As expected, the Arkansas House passed the new nexus bill, Senate Bill 738, also known as the Amazon tax” and the bill has been sent to the Governor. This bill is similar to the bill passed in New York in 2008 and appears to offer a similar ability to rebut the presumption of nexus. As with all such matters, merchants should seek and retain professional financial and legal counsel.
The Governor has five days to sign the law or veto, if he takes no action it will take effect. The House votes was 62 for and 28 against. The Senate votes were 26 for 7 against. If Governor Beebe was to veto, the legislature could override his veto with a majority vote.
Link to SB738
Excerpt from the new Arkansas nexus law:
(d)(1) If there is not an affiliated person with respect to a seller in the state, the seller is presumed to be engaged in the business of selling tangible personal property or taxable services for use in the state if the seller enters into an agreement with one (1) or more residents of the state under which the residents, for a commission or other consideration, directly or indirectly refer potential purchasers, whether by a link on an Internet website or otherwise, to the seller.
(2) However, subdivision (d)(1) of this section applies only if the cumulative gross receipts from sales by the seller to purchasers in the state who are referred to the seller by all residents according to the type of agreement described in subdivision (d)(1) of this section exceed ten thousand dollars ($10,000) during the preceding twelve (12) months.
(e)(1) The presumption in subsection (d) of this section may be rebutted by submitting proof that the residents with whom the seller has an agreement did not engage in any activity within the state that was significantly associated with the seller’s ability to establish or maintain the seller’s market in the state during the preceding twelve (12) months.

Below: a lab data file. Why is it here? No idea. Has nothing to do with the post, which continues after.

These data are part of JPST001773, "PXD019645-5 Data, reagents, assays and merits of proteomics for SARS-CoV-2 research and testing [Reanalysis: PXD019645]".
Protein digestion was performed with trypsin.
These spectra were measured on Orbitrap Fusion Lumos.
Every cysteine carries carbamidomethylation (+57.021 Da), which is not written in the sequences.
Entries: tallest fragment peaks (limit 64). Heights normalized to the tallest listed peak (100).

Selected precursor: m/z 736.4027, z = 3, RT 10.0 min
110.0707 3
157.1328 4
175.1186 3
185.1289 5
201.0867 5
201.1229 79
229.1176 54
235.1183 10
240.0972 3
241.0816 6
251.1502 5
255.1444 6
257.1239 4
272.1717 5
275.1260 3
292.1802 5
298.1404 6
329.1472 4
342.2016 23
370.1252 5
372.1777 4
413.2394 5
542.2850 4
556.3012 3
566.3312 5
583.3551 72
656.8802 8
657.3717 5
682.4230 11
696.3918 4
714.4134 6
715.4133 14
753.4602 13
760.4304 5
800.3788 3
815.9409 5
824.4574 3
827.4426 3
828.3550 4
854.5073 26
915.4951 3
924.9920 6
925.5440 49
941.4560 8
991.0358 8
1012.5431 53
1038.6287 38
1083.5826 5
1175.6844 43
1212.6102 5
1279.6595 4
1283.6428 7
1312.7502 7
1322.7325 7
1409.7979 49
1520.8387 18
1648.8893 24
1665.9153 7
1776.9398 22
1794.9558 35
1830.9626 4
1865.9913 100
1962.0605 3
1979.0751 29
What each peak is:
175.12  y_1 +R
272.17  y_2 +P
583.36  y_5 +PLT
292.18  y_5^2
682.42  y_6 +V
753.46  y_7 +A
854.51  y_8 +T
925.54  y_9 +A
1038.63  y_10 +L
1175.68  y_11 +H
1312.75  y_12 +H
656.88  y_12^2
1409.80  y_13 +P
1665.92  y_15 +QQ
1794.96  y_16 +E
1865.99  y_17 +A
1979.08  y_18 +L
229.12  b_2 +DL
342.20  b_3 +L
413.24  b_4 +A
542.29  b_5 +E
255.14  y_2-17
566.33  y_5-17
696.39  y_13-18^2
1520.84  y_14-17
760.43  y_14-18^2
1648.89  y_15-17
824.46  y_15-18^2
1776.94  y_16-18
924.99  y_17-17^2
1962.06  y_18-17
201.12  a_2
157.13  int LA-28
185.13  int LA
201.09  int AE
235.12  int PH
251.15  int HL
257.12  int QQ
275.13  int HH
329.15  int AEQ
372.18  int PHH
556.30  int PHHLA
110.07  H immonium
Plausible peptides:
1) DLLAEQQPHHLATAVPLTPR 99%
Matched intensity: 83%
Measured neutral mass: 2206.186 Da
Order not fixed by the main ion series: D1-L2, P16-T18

(2) Proof provided under subdivision (e)(1) of this section may consist of written statements from all of the residents with whom the seller has an agreement stating that they did not engage in any solicitation in the state on behalf of the seller during the preceding year if the statements were provided and obtained in good faith.
Both merchants and affiliates need to prepare for this law to take effect. This will take effect 90 days after this act becomes law. It is likely that some merchants will terminate relationships and will do so rather quickly. As we learned in New York, North Carolina, Rhode Island and Colorado,there are solutions. Affiliates will need to find replacement merchants but it can be done. Prepare and adapt; it’s not easy but it is possible.